The Evening Times from Washington, District of Columbia on July 21, 1896 · Page 8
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The Evening Times from Washington, District of Columbia · Page 8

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Tuesday, July 21, 1896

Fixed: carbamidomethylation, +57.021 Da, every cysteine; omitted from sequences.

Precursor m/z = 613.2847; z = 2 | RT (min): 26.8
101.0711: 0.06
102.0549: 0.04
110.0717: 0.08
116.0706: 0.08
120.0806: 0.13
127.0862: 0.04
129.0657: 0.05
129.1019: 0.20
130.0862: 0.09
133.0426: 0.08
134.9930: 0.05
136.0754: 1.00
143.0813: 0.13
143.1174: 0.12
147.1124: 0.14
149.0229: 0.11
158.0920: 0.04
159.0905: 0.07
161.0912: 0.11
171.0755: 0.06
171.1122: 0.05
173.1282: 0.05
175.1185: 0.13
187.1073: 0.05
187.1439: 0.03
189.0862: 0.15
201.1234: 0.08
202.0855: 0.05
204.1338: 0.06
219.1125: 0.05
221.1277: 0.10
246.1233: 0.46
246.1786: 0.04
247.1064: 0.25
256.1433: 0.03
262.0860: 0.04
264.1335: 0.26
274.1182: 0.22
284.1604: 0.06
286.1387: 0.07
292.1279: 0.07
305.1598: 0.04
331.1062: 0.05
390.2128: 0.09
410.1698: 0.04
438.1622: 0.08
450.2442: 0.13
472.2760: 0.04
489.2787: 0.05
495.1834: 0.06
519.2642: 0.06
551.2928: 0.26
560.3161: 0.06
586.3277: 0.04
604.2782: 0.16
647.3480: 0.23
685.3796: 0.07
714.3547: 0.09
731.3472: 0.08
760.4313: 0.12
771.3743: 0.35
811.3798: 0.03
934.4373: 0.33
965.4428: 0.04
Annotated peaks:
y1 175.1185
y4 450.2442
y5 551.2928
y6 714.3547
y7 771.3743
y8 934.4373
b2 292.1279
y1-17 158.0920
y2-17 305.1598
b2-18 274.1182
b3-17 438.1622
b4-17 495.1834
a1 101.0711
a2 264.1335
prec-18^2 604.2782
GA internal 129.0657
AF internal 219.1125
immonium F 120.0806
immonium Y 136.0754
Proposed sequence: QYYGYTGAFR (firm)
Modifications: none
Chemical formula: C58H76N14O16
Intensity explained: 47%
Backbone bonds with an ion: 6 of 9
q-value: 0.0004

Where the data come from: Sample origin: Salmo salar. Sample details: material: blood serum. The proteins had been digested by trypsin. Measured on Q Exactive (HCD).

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- JFtjuflFW fJZJrWJT?S t " nr iS0PraR's3SRS?S33gSSSSSB9i "i TtSv '',Tf atsipr3wai :&s2?v iw! v --' - c; - " - "jifs',Tpi t&t"3 -- j; t iT i -h THEj EVENING" TIMES, TUESDAY' xTFLY 31a 1896. SSSSSSOSSQa95QSiS5Sa9QISQSS9SSQSjlQ5St9aSQ9QSS99QQS WE HAVE a lot of $10. $12 and $15 Outing Suits inwhite-and fancy flannel and serge that have become broken in sizes We shall sell them as edd garments.- Coats at 5.00, Trousers, at $2.50. If there's one to suit you it's the cheap - est garment you ever bought, Skeleton Serge Suits, Crash Suits, To.v Linen Suits, Pongee, Alpaca. Seersucker, and other thin coats and vests. Gauze underwear, Negligee Shirts, and all other hot weather I I I 8 wearables at zero prices. eaTCBSKressraesrSC5 $1, 75c, and 50c Silk Neckwear 35c, or three for $1. I ROBINSON, CHERY & CSS.SSSSCSSSSSSC55SSQQSSS59 Such orices a were never $ quoted before on high grade Clothing as we are quoting during this sale of the "Famous" stock. We purchased it complete for a small sum for cash, and are selling it right here at our own store at less than actual wholesale prices. For days the store has been crowded with eager buyers and when the prices are considered it is indeed no wonder. Today will offer another opportunity' the like of which this city has never seen. DO NOT MISS IT ! 0 i NEW YORK CLOTHING HOUSE, H 3! I Seventh Street N. W. H ESi SS E5i!S&&KEEi CK!MKSi5SiStSiSik3 K K Sa crd-is. during Julj;and Augut, u B our.loro wl.i tioc at J t. lu. H K a 6 R C .. U s If you I know of is. ts r: , , E K .. . n I anything p E you'll bell! cljr o need befcrc -j vou'll ie u: cir o nceti ucicro -,, lung a. out the hiu-u Iycui- rj Belt t'a go 1 1 turn of al.,ii is the price huu We've made tj soiuu yviy luny le.'ucliuis ki ail lurnagu me siwro anu y . likcasu.aju t Iiat j ou want -j I is waj dmwiin price. j "Evi-rj thing tj lurnsli a y house." p; C t uui ucun r. is good." P3 s House & Herrmann, i B ' F-. E "Liberal Furnishers," n E IT IS k N. E. Cor. 7th and ISts. K c r. 1333333333333:3:3333333333333 THE GREATEST OF ALL CLOTHING SALES. IVe are determined to close out every dollar worth of Clothing In our estxulUli-xneutHtltfts Ihmn cott of material Men's Suits, all tyle that were 10, ?12 and US, $4.90. Boys Suits that were J5, K. S7 arid 5S, S3.90. Children's Suits that -Here SZ, J1 and SI, S1 .50. Ofllce Coats , 20e Alpaca Coats 50c Boys' Linen Dusters "Sc lien's Linen Pants uc Men's Duck I'ants ?Se Men's htrco Uoan. ft" 00 One lotol odd Summer Vests 25c Blllc AlpaCACnus S1.40 tjilkroucieCoatanu Vest S2.00 COMB TODAV. H. FRIEDLANDER & BRO., COR. NISTH AKD E STS. ELECTRIC FANS And Electric Lights for Little Money. JOHN R. QALLOWAV'S, 20 101 h .-t. X. W. I'lions 2S9. fi IT GOLD BOnOHT-nipbest priea V 6- U laUL G. BLOOM, KB i'a. Are, You Can Have a Good Time al Stewart's Summer Garden, 4th and E Sts N. E. (WaMdnctnn Brewery.) HEAR THE ORCHESTRION. WE CLEAN carpets thoroughly . by our Dry Air method. Finest work guaranteed, and we insure your carpets also while in our care. i empire CARPET CLEAMHG works Z l-3SKais. AYe.-0-rst.ir.W m m uraur and ideasant and A L. WM. T 9 the bost of Wines COOL and Uquori at tue New York Buffet. JAMBS H. COSTELO. Prop., 4O8.101M Street N. W. jjjosvirfyto&A-jcnij QOQSSSSQSSSSGSSSS&rssGQ g . 0 g 8 g g 8 Plenty of 'variety yet 1 in those $10, $12.50, and $15 suits, and the coats and vests from $15, $20, and $25 suits at GO. 12tfi and F Sts. I Clothei,"FnrnIshlnEa.HU,Slioe GQSrSSSQQSQCS G55S55SS8SSS3 At the New York Clothing House The Famous stock sale now going on. B i i i 1 ' The Rink. 100 or thesa solid oak TABLES 24x24 inch top, with lower shelf, polish finish, will be offered at the Rink TOD AT at This tablo Is equal to any 81.50 table gold. Our price today will be 08c. CASH OR CREDIT. LANSBURGH Furniture anl Carpet Co., N. Y. Ave., Bet. 13th and 14th. 32eS6XS003SOSS3es THE INDEPENDENT ICE CO.'S yellow wagons deliver daily to all parts of the city aud Mount Pleasant their superior qualitv of KENNEBEC ICE at lowest rates. Office 910 Pa. ave. and 3108 Water st COMFORT fORTHi INVALID AND TO LOVERS OK EASE. 0 different jiosltlons. Send for catalogue to W. L. PFEIFFER, 41? 11th St. N. W. CfJAUCI Un Same as done at factories r.llrlmL.LIIIU and fully Guaranteed. QniTtlin vulcanizing, aud other reDalr D nMLI I! U work neatly ilono. Acme Repair and Bicycle Co., 1749 Fenna. At:. Cyclists and Travelers should never be without ANTIKOLERINE (Tablets). The Fosit. e. Tasteless Cure for diarrhea, dysentery, colic, cholera morbus, cholera Infantum. No Cure So Pay. DR. CZARRA'S PKIVA1E DI-sPENSART, No. fl!D-C2I Ta-ave. nw Washington, D. a firECIALTSf All chronic, nervous, blood and skin diseases, rheumatism, gout, catarrh, dyspepsia, liver, kidney, bladder and urinary troubles, piles, strlc nre, vitality restored. A NEW METHOD for permanent and quick cure of private diseases aud woman's complaint. Free examination; confidential. Honrs 9 to 12 a. m. and 3 to 8 p. m. s"0-7 Dispensary to everybody each FlJC-C. evening from u to 8 p. m. No cnarecs. BUT.PERKECTLY FREE. rBIKTKRS AKD BOOKBINDERS Stormont & Jackson, rtWcis m linen see utitt. u. !6iS 98c. II. r r f LIKE KNOT OF OLD Louis Kane Defended Two Pretty Young ladies. DID HE USE PROFANITY? The Judge Seemed to Think So, Although the Fair Wituetwea Declared Their Defender IludNotTUo CtiNu Dismissed A Muu llorderint; ou the Jlm-JuiUH. Chivalry is not dead; it still lives, even in the age or telephones, hikes, and cbewlue gum. Biutrain unci Ilajurd ttu brave, sans peur el satis rejirotlie, ure rt.liiLarnau.-d In a jouug uiuu who 'Wears guir stucklngs and creabed trousers, lu the tales or Chaucer It is told how knights went down lu plunging heaps of muu and horse under the laueu steel's cruel thrust for the smile of borne "lad ye falre," who from tapestried balcony viewed the tour-nejs that or ten led to death. Or such stanch stuff is Mr. Louis Kane, who last Thursday battled ror his sweetheart agulust a. rabble who orfended her dainty ears with some nineteenth century luuguage, familiarly known to the initiated as "cuss words." It was In the twilight, the romantic gloaming, when fast fades the lights in n est em skies, aud the stars gather brighter than diamond points in thcdarkenlng vault, pitting their flames against the moon's battered shield or gold, when Louis, seated ou the broad veranda of his best girl's Louse, cuniiiiuiicd and smoked cigarettes, while she hearkened to the old, old story us told by him. Across the way, at the cornerof Seventh and F streets northeast, gathered a congregation of youths, who arc a menace to tho neighborhood, 60 a policeman sajs, with their brick throwing and genuine disorder. Tiring of trjlng to brain each other with stones, they grouped themselves in the sparse grass and related adenturesat school and at home, their narratives brimming with a prodigality or oaths. The waves of profanity drifted to the porch, chilling the conversation as Arctic currents swallow up warm streams from the south. THE DISMAYED YOUNG LADIES. Miss F rankle, that is the joung lady's christian name, began to retlreln dismay, as ulsodldhersisterMlnnfe, who was listening to the small talk of a young gentleman named Mr. Barry Allison. Kane aud Allison utter reassuring their fair entertainers went into a shop lu the neighborhood and boughtsomecigarettes, as a ruse, in order to make a reconoissance on the rioters. The rabble, executing a flank movement, udvanced to the gate or Uie house, and were there when the joung men returned, sIRl cursing. Kane udUsed them to go away, and when Uie jeered he waded In, prepared to. adopt silentiric ring principles Id dispersing the mob, while the jouug Indies on the porch waed encouragement with their dainty handkerchiefs. Folkeinun Dalrjmple appeared and took the ring leader In custody, the assemblage melting away, leaving the ijuartet free to enjoy peaccrully wbat was left of a July evening, with Kane modestly wearing his yellow Jacket aud peacock feathers or prowess. There was a cequel, which began in Uie clerk's, office and ended In the police court today, the result of a warrant Issued for Kane by one of the boys, charging hlra with proranlty. Kane was In court early, with his friend, Allison, and Uie two j oungladies, who were handsome and elegantly dressed. Miss F rankle used Kane's straw bat as a ran, and looked wearily sweet in the hot coarmes or the crowded room. Her sister is a tea rose in her beauty, with brown hair, winsome, pale, oval face, and stately carriage. Miss Frankie Is a carnation, with curling, dark tialr. scarlet lips, sweeping lashes o er eyes of Spanish Jet color, and a saucy, tip-tilted nose. Her white, rieeey gown, trimmed in red ribbon, set off her dark loveliness, and she recjehed the silent homage of all the spectators. Clerk " Lum" Harper, who lias a penchant ror the beauUful, called the case as soon as possible, ror Miss Frankie was becoming indignant at her surroundings. When Uie information was read Kane pleaded not guilty. He 1b a good-looking young rellow, with eyes and hair not unlike his sweetheart. TUE BOY'S VERSION. Harry Somers said that be aud a lot or bojs were on Seventh street, wheu Kane, without any warning; Jumped in among them and began cursing; A. 11. MtKnlght, a red-whiskered man, said he, was passing with hi wire and a baby carriage, and heard Kane's pio-ruiilty. l'oliccnian Dalryraple testified that the boys hud given him considerable trouble, and Thursday evening, on complaint of Ki'iie, he arrested one or them. The officer said he did not hear any profnnlty from Kane. "No," Interjected McKnlght, "it occurred after you left." Miss Minnie wus sworn by the clerk, who used his sweetest tones lu asking her name. She cooled her cheek with Mike Flynn's gigauUc palm-leaf fan as she related to Judge Miller the story of the eicntful Thursday night. "Now, Miss Minnie," said the judge, who has a horror of the garrulousness or females, "tell us In a few words what happened." "We were all on the porch, and Mr. Allison was talking about going down the river, when the boys got in front of the gale and began using bad words. "Swearing?" "Oh, yes, sir." She said Uicrc were fifteen of them, and declared that Uicir conduct was dreadful. She placed a wreath of laurel on Kane's curly bead in relating fervidly how he tried to put the boys to rout. She could not remember thathe used any profanelangunge. Then came Miss Trankle. Bravely she defended Louis, claiming for him absolute innocence. "So jou didn't bear Kane swear?" asked tbe court with a covert smile. The witness arrogantly flung back her chin and said, "No." "Wasn't he a UtUe worked up?" queried his honor. "Oh, he might have been a little nervous on my account," she answered, petulantly; as the bailiff escorted her away. Kauesjld that for the young ladles' sake. 'oYa'oToTnro'B ferya'a'oTTo'o'o'o'o'o's'y c 83 of all deafness is caused by '. Catarrh. To cure your Catarrhal Deafness ? first cure your catarrh with Booth's f , Hyomel " Pocket Inhaler Outfit, J a the Australian " Dry-Air treatment. ,0 I "CURES RYJNHALATION." I 3 At all &naguu,fiAot or at office. Consul- ? .tatioa free. Send for Jne pamphlet. R. T. BOOTH, S3 E. 20th St. New York.. a aMnfciSiaRgxa OSSBSSQSQSQBQQ9SSaSQlQQlBSe Sp3c;a. UmbreHa Sale. 75c Gloria Umbrellas, 47c. JL03 Gloria Umbrellas, 73C J1.50 Fnro Silk Umbrellas, silver trliunie.il handles. 97C 100 Men's Pino Gloria Umbrellas, with steel rods, worth ll.M, for ft SO6 7th Str Bet. H and I. g 1924-1 92B Pa. Ave. g who were horrified at the proranlty, ho tried to persuade the bos to leave, but they answered him with more oaths. "I guess you were doing a little swearing joursclV said the court. Kano very emphatically said lie wasn't. "Case dismissed," said the court, and as the four young people filed out.MikcFlynn, In the corridor, toftly whistled Mendelssohn's Wedding March, positively refusing to take back his fuu, and sa)ing to Bailiff Hooe that In all his long experience be had never seen two handsomer women in court. 'Willis J. Masedull," sung out the clerk", "jou aro hereby charged with tlciug a house to a tree." "What's that?" asked Judge Miller; "tlcluga house to a tice;I never heard of such a thlug." . "I meant to sjy horse, you honor," replied "Luin" Harper, correcting himself. Policeman Green made the arrest, and It did not take the court the hair of a second to dismiss the case. A LOSING BATTLE. John McCoy, alter years of lighting the enemies of bis country iu tbe late war and In Indian campaigns, is waging at present a losing battle against rum. Policeman Bell round him last night seated on u dry goods box, shrinking with rear at every footfall, and striking at imaginary objects. "What's the matter with you, old boy?" said Bell, propping him up. "Have you got 'cm?" "Bight oblique," answered McCoy; "fix bayonets, charge," and he made a wild plunge off tbe box uiion the pavement. Bell gathered him in and made him comfortable iu a cell, where John fell into a drunken sleep. This morning, when he had a ten mln-ules' audience with Judge Miller, hlu nerves were in tatters, und bis condition attracted the court's sympathetic attention at once. "This man is in a bad way," he said. noticing McCoy's face and hands twitching imoluntarity from drink, or, rather, from the lack ot a morning bracer. ,, "Yes, sir," answered Bell; "I think he needs treatment. He's been on a terrible spree." "'Ginilcmln all," trembled" poor Mac, "It's rolght e air, an' If I don't git a throw ot Iikkur soon, me iud will shurcly coom." "That's a good expression," commented-the Judge. "A throw of liquor; that Is all whlskj does throw, and throw you down" deep and everlastingly' The old iclcRin ..began to weep maud-llngly aud cross .himself. He said he came from Kockville,;Conn., and was in Wash ingtou after n pension! "It would be better for you old soldier, if jou would getj our pension at long range. The air of this city doesn't seem to agree with jou,". remarked the court. "I am going to dismiss the charge or vagrancy against jou, ai. d .commit you to the hospital for treatment." John Dangler, barlyjoung man, who had to answer a sirsilar charge preferred by Officer Mason, fold the court he engaged hlmseir from break! of da 3- to sunset, picking chickens. 'Ticking 'em how?" demanded Prosecutor Pugh, who isia rancler in fowls, and could relate many heart-rending stories or depleted hen roosts. "Pickin' their feathers off, of course," said Dangler. Mason, said the defendant, never worked. "Instead or picking chickens," smiled M.-ison, who has a sense or humor, "he's nlwajs picking drinks." The policeman was a little too zealous in his prosecuUon, for he stated f urtherthat he saw Dangler every trick of duty, aud the prisoner was nlwaysvldle, and generally drunk. "On one occasion," continued Mason, Importantly, "I saw him coming out of an alley, carrying two kegs of beer." "Full?" asked the court. "No, sir," replied Mason, sheepishly. "Empty." Mr. James of James A Sons poultry dealers, said Dangler had worked for tliem for two years, averaging three days a week. "I can't hold a man as a vagrant," said his honor, "who works part o: the time and gets drunk part of the time. Case dismissed." CAME AFTEH A PRISONER. Sheriff Underwood Trams Klnir Returned to Upper Marlboro Jnll. Baltimore, Julj 21. Shcrirf Underwood of Trince George county came to Baltimore j-esterday for the purpose of taking Richard King, who is confined in Jail here, back to Upper Marlboro, but returned without Mm. King wasarrested some time ago, charged with causing the death of Jmnes Crooks, near Upper Marlboro. After lie was lodged In jail, the Jailer, fearing that his prisoner uilght be lynched, brought him to Baltimore for s-ife keeping. Warden Bailey declined to permit Sheriff Underwood to remove the prisoncrfroui the Baltimore Jail without an order for his removal from the State's attorney ot Trince George county. The sheriff said that there is not the slightest danger that King will not be given a fair trial in Trince George county. He returned to Upper Marlboro j-esterday and expects to get an order from the court for the return of King to the county Jail. HIG SALARY AND NO WORK. General Manager "Warren of Great Northern Gettt Indefinite Leave. Chicago, July" 21.-Charles H. Warren, general manager of the Great Northern Railroad, at St; Paul, was jesterday deprived of hlsj oslUon, and James M. Barr assigned to his work, under the title of general .superintendent- It was staled ntthe offices that Warren had been granted an indefinite Icave-bl absence. This statement was jnadj, however, because Mr. Warren Jias a contract with the companj', undefl Which he wilt draw salary for the next Uireetears. He has disagreed -with PresidenillHH with regard to 'the pollcyot'the-rotid, and "will not'agam 'be employed by the cMuyany. - . w Atluntlo-Clty'-Cpe May ny IL & O. t . R. - Fridays und Antrirdnyll n: m. and 12 'mr Round trlpt$8. Good returning anUl Tuesday- S,t,th,Jyiau i 4StSr a 9 t S -98c. iJJJUIIWll 11 T SS&2S3tis& DLL GETS JUDGMENT FamQuSfiAsplialt Suit Decided Against Barter Company. LARGE SUMS INVOLVED Most of tbe "Work TTns Done on Streets in Thin City Case Woh lle-'jjuu in 1 883 und lias Been Fought "Uurd Through the Court DefeuiV autu Will Appeal. A. suit which wilt probably Involve a set-Uement ot several million dollars' worth ot work done on the streets of Washington has Just been decided at Buffalo, N. 1'. The payment for the work here has already been made out ot the public funds, So that nothing more tan be asked from the Commissioners. Suit may be brought against them, but they are protected by bonds. The settlement will be between the contractors nud the claimant. The case referred to is that of Gen. W. W. Avcrill, the well-known aalry leader of the civil war, against the Barber Asphalt Patlng Company. It was begun in 18S3, and has been fought hard through Uio courts. Gen. Avcrill got a Judgment at Buffalo a few days ago for half d million dollars, and suit will be brought at once here and elsewhere to recover amounts ranging in Uie same neighborhood. There Is hardly a large city in the country that has not had more or less work done by the Barber Company. The total amount likely to be recocred by Gen. Avcrill will approach 10,OOU,OUO. His claim good only for paving done prior to 1887. The litigation at Buffalo establishes, in the Judgment of the court there, thatUen. Averill is the inventor of the American process which made practicable the use of asphalt for street paving, and therefore has a right to a share in all profits from la j lug such streets. The patents he ob-. talued have been used, It Is held, but he has been excluded rrom participation in the proceeds. Gen. Averljl is well remembered among public men here. He was also well known at the Patent Orfice twenty years ago. He was busy with experiments in asphalt paving aud spent a great deal or money before be segured a method of laying tbe Trinidad product which would give a satlsractory'strcet FIRST EXPERIMENTS FAILED. There had been, up to tbe close or the civil war, many efforts to use asphalt Tor street paving in this country, but ill success attended all or them. About tbree years after the establishment of peace Edward J. De Smedt, a Belgian chemist aud graduate or the University of Brussels, came to New York. He had beeu employed under tbe French government .in laying asphalt streets in Pans, aud the work was attracting much attention. The oid Nicbolscn paement ot wooden blocks all through ibis country was weiring out and falling into disfavor where It bad first beeu putdown. The best euginecrs were looking for something better, though a god deal ot Nicholsou wus still going down. The trouble with the asphalt had beeu Uie same as with tbe wooden blocks it wore out too fast. Tin: work iu Purls seemed to stand the test better than any that had beeu previously tried. By regulating the loads hauled over it, and tbe width of tires, it appeared to be possible to have a pavement that would wear almost indefinitely, withrrasouableexpcuscforrepairs, and that was the very thing that street-builders had beeu looking for. Mr. De Smedt became acquainted with Gen. Averill, who had. In 1869, retired from the office of consul general at some Southern place that gave him information about Trinidad. With Gen. McClellan, Gen. Gllmore and Gen. Wright, of the government corps or engineers, he examined specimens or Mr. De Smedt's p.nement and saw it In use in Paris. He became convinced or its success, und induced a number of friends to Invest their money with his own in an effort to put It on the American market. He got contracts for paving certain streets around the Eattery and Central Park in New York city and the usphaiewas put down. It was a' distinct failure. Partly owing to the difficulties of regulating teaming over it und partly owing to differences rrom Paris In climatic conditions, amount or rainfalls Intensity of freezing, etc., the paving broke up so badly within a year that it was necessary to renew practically all of It In order to have solid streets. The experiment there cost Gen. Avcrill mid his friends $40,000. 8UCCESSFUDPAYEMENTDISCOYERED. But he whsTiot discouraged. He had made a good many laboratory experiments with the material lilmscir, and he rejected some of Mr. De Smedt's conclusions. He continued Mr. De Smedt iu his employ to conduct practical work and aid lam, but followed his own ideas. Inthespringof 1873 he perfected aproccss and got tonsentof the New York authorities to lay some more paving. He put down a block on ruth avenue, between Braodway and Twentj--fifth street, alongside the Worth Monument, and It stood tl e test. It wore some, of course, as such pavement still does everywhere, and repairs had to be made: but they were comparatively so slight that it was recognized that success-had at last been achieved witlt the material That experimental pavement was in use with ordinary repairs for fourteen years. Gen. Averill, as well as many others, recognized at once the value of his discoerj- and leased part of the lake on the Island of Trinidad, which has been the chief source of supply of asphalt. He thus got control of the entire Importation of the material to this country. Prom the time of laying the block in New York until 187G he was busy in pushing the patents for his process. He claimed and seems to have proved to the satisfaction of the Buffalo court that the scen patents originally granted to Mr. DeSmedt did not give satisfactory results. While his own patent was pending he got a contract to lay Ids pavement on Pennsylvania avenue here, and in 1870 laid on Washington's great thoroughfare the first practical, satisfactory asphalt paving of any extent ever put down In this country. It is substantially the same pavement that now covers that street. BARBER COMPANY FORMED. The success of the wdrk attracted the attention of Arazi L. Barber, then a coal dealer of large means. While the pavement was being laid .under the direction of Mr. DeSmedt, as an etnployeof Gen.AverilKthe former suddenly gave up bis place to become inspector of pavements Tor tbe District. Gen. Averill says that lie at the same time signed a contract with Mr. Barber and Andrew Langdon to lay pavements throughout the country, and they went to work by the Averill process. No patent had yet been issued to Gen. Averill, but the matter was pending In the Patent Office, and the proces3mwas.of eourte. protected for the .intervali-.jwbcn the letters were finally issued on January 14, ihiS. Work: by Mr. Barber mid tils associates, who had go I to work extensively, was stop-ped'lb)' injunction.1 After sotne delay in coming to terms between 'the parties Inter-ested.aneweompnny was formed, knnwnns the American" Asphalt Paving Company. Mr. Barberowued u third Interest, and was' ftg!Jgaiii&f&3aI& Who knows a good thing? "1 w aw -- a ill Large Five-drawer Oalc-Chlffcnier; a bargain. On'.y Mayer & Pettit, l.i.LIABLK OUTFITTER. 415 Seventh Street N. W. a tru.tee and chairman pt tbe executive committee. Hou. H. H. Parker and Gen. Martfu T. McMahon were among the stockholders. But soon afterward, according to Ueu. Averill's statements, Mr. Barber and his rrieuds got Control of tbe company, and destroyed it. They then substituted Uie Barber Compuy, got two of tee De Smedt patents for $50, extended Uie claim on onc-of them so as to coer the Averill process, and commenced business. Gen. Avcrill wis thus practically "frozen out," and excluded rrom all participation iu the profits arising from his work and investments. In 1883 Gen. Averill brought suit, with, the late Gen. Thomas Ewlng as his counsel, In the New -York supreme court. Tbe matter wus first brought before the lata Justice Vau Vorst, who died while It was pending. It was tried ugain berore Judge Edward Patterson, and In 1887 was decided iu nearly every point in the complainant's favor. Mr. George B. Morris was appointed a referee, to uscertaln the profits due Gen. Avcrill, and Mr. Theron G.8trong receiver. Mr. Barber appealed to the general termotlhcNewYorksu'prcmecourt, and was beaten there also. - FIGHT HAS BEEN A LONG ONE. The referee's report, just-confirmed by Judge Lawrence, at Buffalo, gives Gen. Averill $476,197.18, antTliis friends here, in army circles and outside, are rejoicing. Iu his long contest he has become greatly reduced In mean, and In addition has fallen into bad health in old age. His judgmentis only for profits up to 1S87, as his patent expired then. His attorney claimed a share In profits on contracts made prior to 1887, but to be executed after that date. This was disallowed by Uie referee, and it Is understood Mr. Edward Hassett, who tcok hold as attorney after Gen. Ewing's death, has suggested an appeal on that point. It is doubtful if such action will be taken. The American Asphalt Paving Company in 1894, in the process of litigation, went iuto the hands of Gen. AWon G. McCook as receiver. He has brought suit against Mr. Barber Individually and against the Barber Company in New York anl in West Virginia for its infringement of the Averill patents. It Is understood he will bring suits also against all dtics where the paving has been put down, and force them to have recourse to their bonds from the Barber Company to protect themselves. At the offices of the Barber Company here Uie officials said they knew very little of tills litigation. It had been going on before, and Gen. Averill had obtained Judgments on other occasions wlthoit effecting anything. . " PRESIDENT GREENE'S CLAIM. - New York, July 21. Bcgarding the filing of a Judgment for nearly half a million dollars in favor of Gen. W. W. Averill, represenUng certain profits of tbe Barber Asphalt Company on work donein Buffalo, Col . F. V. Greene, president ot the company, said, In a signed statement prepared for the newspapers: "So far from Averill baving'a Judgment against the Barber Asphalt Paving Company, this company has a Judgmentagalnst him, in this Identical case, which judgment is final, and was given with costs, which were recovered against Avcrill after tedl-oussupplementalproccedings. Tbelanguagc of tbe court in its decision is that the Barber Asphalt Company has not done anything in tbe premises contrary to equity and good conscience. "bo far us this litigation concerns A. L. Barber personally, the Judgment against him as been appealed. Gen. Avcrill sue. not in his own behalf, but as a minority stockholder in tbe American Asphalt Pavement Company, for tbe benefit of himself and the othcrstockholders. The majority ot this stock has loug been owned by the Barber Asphalt Paving Company, so that iu case the present report against Mr. Earlier should be sustalucd,the greater part ot the recovery would belong to the Barber Asphalt Paving Company. It is significant that none of the stockholders, ot whom there nre many, has Joined him during the fifteen j-ears of this lillg-atioii. "The suit was originally brought against botli the Barber Asphalt raving Company and Mr. Barber. As the Barber Company on appeal had judgment with costs. It was Impossible for the referee to find against that company. He therefore selected cer tain contracts in the city of Buffalo the only ones of their kind which had been taken in the name of A. L.Barber person ally. In point ot fact, these contracts were executed by the Barber Asphalt Paving Company for Its sole account and profit, and every dollar received under them was paid to the Barber Company and not to Mr. Barber. LOKING FOR A REVERSAL. "When these facts are brought before tbe appellate court on appeal a reversal of the referee's finding against Mr. Barber must follow Inevitably, from the decision of the general term rendered since the order ot reference was first made." W. W. Nlles, who"has been counsel to the Barber Company since, the beginning or the suit, in 1883, said yesterday that the suit was brought originally against the Barber Company-and rour others. "A ga Inst three of them the plaintiff failed," Mr. Niles said. "He recovered audgmenliat special term in 1886 against Mr. Barber, Uie Barber Company ,and two other parties, that thej- scvcrallj- accounted for all profits made by thcm.jnr, cither ot them, from or by meansot the4 De Smedt patents and nothing else. The Barber Company appealed, and the general term not only reversed that decree, but gave final Judgment, with coats .agaiiut-. Averill, Tlie court held that Barber had never mndeAuy agreement villi regard to turning bver'the tumed over. -Tti4y" were, and are absolutely worthless: and so sworn by Avcrill ; k.,i irt X 1W 'as. i- -, to be.' ciS-AJ.V. - $5.00 Black firilliantine Skirts, $T.9S CLARK'S, 734 and 736 7th St. N. W. TTTTmrniiiiiiHiiiiHiiMiiiiiiniiniiiimtc $10 . SI2 SllltS ! I sis I K Broken sizes in Plain, 2 c Gray and Mixed Cheviots, 3 P Cassimeres and Worsteds. 3 ! $5.90 i g FOR CHOICE. 2 c Your size may be here if it is it'll be the greatest bar- 3 C gain of your life. s I M. Dyrenforth & Co., I 021 PA. Avn. x.v. E Under Metropolitan Hotel. niiiiiiiiiiiiiniiiiiiiiiiiiiiiiiniiiiiiinlfj SfiCSSSG CSfiSefiSS9 g Merchants, make your S g Store Cool. A coot store is a "drawing card. ' 0 Folks will shop wjiere it' c olest. ft Keep the store cool by electricity 0 0 by electric fans. '1'lione us atxmt a 0 the cost of the current. You'll had X Sit a cood investment. JJ U. S. Electric Lighting Co., 8 S 213 14th St. 'Phone 77. X 659QSQSSSSSSSS9SSSSCSSSSQ esQSSsesgsseaQGSiQQS ;soa s s 98c for 22a Brliliantlne Dress Skirts, fu'l 0 width, well lined, velvet bound. s 0 Ivfe s J 004.906 Seventh Street. g WE Sell Coeds Cheaper Than Any other Clorhlne House In tho World. BUT FOR AfcH ONLY Men's Suits, AH Wool, $& ADLER'S, 7th St. aud Mas. Ave. N. W. 33333333333333333333333333 I Duck Pants.. -- a B Excellent anility. i5 ri Serge Coats...C- oft 3 e aii-wool. p-.yo g C oattMsi; a-cu ,-f.ucor. jiua-u. jj LeCL'L'EEECELCEEiEEEEEEEE WA I-ear's 25c bottle ltuot Ilctr. Sc bure-catch Fly I'per. 2c sheet. 15c boxes Toilet Soap. 7c box. Best Mixed Cakes, lie lb. Best Large Lump Starch, -tc lb. 31 uoxrs cigars, o-jc. JOHNSTONS :371b. St. YOUR OLD SUIT we'll transform into a new one for ONE DDL- & LAK. We clean and press In the most approved method. e also dye jnd repair and guarantee nrst-class orlc a 'Phoue, in. W. A. HA. KIT. 705 9lh SU N. VT. A $300 Upright Piano, Full 7 1-3 Octave, in perfect order and fully guaranteed, with Stool and cover complete, For Only S1 50. This Is only oue of tha many Kfaordinary bargains that we have In our salesrooms. Wa sell for cali. on short time, or easy uioathly pa menus aud offer special Inducements in urder to reduce our lame stock o Pianos this sauuncr. You arc respectfully Invited U call. John R Ellis & Co., Chickering- Piano Rooms, 937 Pa. Are. TAKE A n-:1S,t?eniw.h,.c.55c TflNir TllOs. K. S1IAW. "-'' Seventh and I Sts. Tills desirable house, located on sw. corner of 18th St. and Oregon avenue nw., will bear Inspection, containing: 11 rooms, finished In California redwood, handsomely decorated. Modern In every de-Jall-tiled bath, sanitary plumbing: on lot 20 ft. front. Price 99,000; cost .tho owner, $10,500. For further information call or address TIMES REAU ESTATE-BUREAU, Tenth St. and Pa. Ate. SBfcJW yWsrs .-..., 'i